Furthermore, framing the documentary as a look at “all sides of the debate” implies that believing “male athletes transition to female just to win a trophy” is a valid point worthy of consideration, instead of being a pitch for a terrible Adam Sandler movie. To be blunt: This is simply not an issue with two valid arguments.

It’s doubly hurtful that the attacks against trans athletes that inspired the doc were being made by someone who until this point had been an all-time inner circle role model for LGBTQ people everywhere.

Martina Navratilova is still one of the most important athlete activists that the community has ever produced, and she remains one of the most noteworthy barrier breakers in sports history. As Women’s Sports Foundation executive director Donna Lopiano put it, “Martina was the first legitimate superstar who literally came out when she was a superstar.”

And she did it in 1981, the era of Reagan and the Moral Majority. As anyone who’s ever seen any LGBTQ-themed movie knows, that was an unimaginably difficult time to be the public face of being out. Being true to who she was cost Navratilova millions of dollars in potential endorsement deals. This is a woman who has truly sacrificed for the cause of equality and she has the receipts to prove it.

Navratilova with wife Julia Lemigova. This was “controversial” enough to keep her off of a Wheaties box in the 1980s.

Not only has Navratilova been a public face for the community, she’s also been a major benefactor. She was one of the speakers at the 1993 March on Washington for Lesbian, Gay, Bi and Equal Rights and Liberation. And she helped create the Rainbow Card, a credit card whose proceeds helped bankroll the Rainbow Endowment which distributed needed funds to numerous LGBTQ charities. Throughout her career and beyond, in her on-court achievements, activism and charitable contributions, Martina Navratilova was a source and a symbol of everything that pride stood for — up until a few months ago.

Which makes it all the more unsettling that she’s chosen to put this legacy at risk through the rigidity of her opposition to trans athletes. In an ideal world, her story should be about the obstacles she has overcome and the achievements she has rightly earned. But now that inspiring life story has been justifiably muddled by transphobic public comments. And it’s all her own doing.

If it feels as though the opposition to Navratilova has been especially virulent, that’s because it’s doubly hurtful when a supposed ally levels these attacks at one of the most vulnerable parts of our community. Perhaps Navratilova should realize that when her biggest defenders are Breitbart and The Daily Caller, it might be time to reconsider her views on the subject.

Up until she started speaking about trans athletes, this was Martina Navratilova’s legacy.

And now there’s a documentary with Navratilova at front and center that has the potential to add more fuel to the fire and possibly even exacerbate her public downfall. To get a sense of the direction the film is going to take, Outsports spoke with distance runner and medical physicist Joanna Harper, who has studied and written extensively about the effects of hormone therapy on trans athletes, and who spoke to Navratilova as one of the film’s interview subjects.

Based on her experience, there is perhaps a small glimmer of hope. Harper noted that “I think the producers gave proper credence to both my personal athletic performance and to my research.” That’s certainly good news.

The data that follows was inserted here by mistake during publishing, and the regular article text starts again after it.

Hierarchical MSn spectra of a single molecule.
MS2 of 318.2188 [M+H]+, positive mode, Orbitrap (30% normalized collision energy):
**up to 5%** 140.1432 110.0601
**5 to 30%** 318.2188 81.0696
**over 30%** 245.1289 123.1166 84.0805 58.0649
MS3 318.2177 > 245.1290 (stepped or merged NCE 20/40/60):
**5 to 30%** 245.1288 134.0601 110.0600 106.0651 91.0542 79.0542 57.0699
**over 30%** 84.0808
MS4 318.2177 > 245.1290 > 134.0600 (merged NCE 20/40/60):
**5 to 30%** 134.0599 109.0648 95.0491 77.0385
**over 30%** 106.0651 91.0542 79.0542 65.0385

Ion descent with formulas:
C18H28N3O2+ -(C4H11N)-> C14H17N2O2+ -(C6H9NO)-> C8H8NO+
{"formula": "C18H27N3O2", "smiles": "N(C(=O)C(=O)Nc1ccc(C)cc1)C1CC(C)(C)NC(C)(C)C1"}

As to Navratilova’s involvement, Harper related that “Martina was certainly friendly and not dogmatic in any sense when we spoke,” and emphasized, “I doubt that she is actually transphobic.” Despite this, Harper also admitted, “I doubt, however, that I changed her mind on anything, other than perhaps a new respect for the research that we are trying to do.”

There’s the rub. The more Navratilova makes herself the face of misguided opposition to the trans athletic community, the more this is going to become an intractable part of her legacy. As mentioned above, Navratilova had an opportunity to educate herself on the topic and evolve her views after the firestorm that followed her initial tweets on the subject. But whatever research she did was clearly one-sided or not enough as she dug her heels in even more forcefully with her editorial.

Regretfully, the end result of this is that she is no longer simply a misguided voice of opposition, she is now the face of the movement to ban trans women from sports. And if this documentary becomes another missed opportunity to publicly recant her previous comments, it’s only going to further cement her as a standard bearer for transphobia in sports. There are only so many chances to change public perception before it becomes an enduring part of how she will be viewed going forward. And so far, she’s missed them all.

At this point, the only positive sign is that Navratilova appears to be engaging experts in the field instead of writing think pieces based on prejudiced falsehoods. But if Joanna Harper’s research can’t move her to alter her opinions toward a more inclusive and scientifically accurate viewpoint, it’s tough to guess what it’s going to take.

We had all assumed Martina Navratilova was so much better than this. Because up until she tweeted her first comments on the subject, all the evidence indicated that she was. And while it appears that the upcoming BBC documentary is not going to be a dogmatic and transphobic rant similar to her previous writings on the subject, it certainly sounds like she has no plans to evolve her views on the subject. If that’s the case, it will go down as a missed opportunity for her legacy.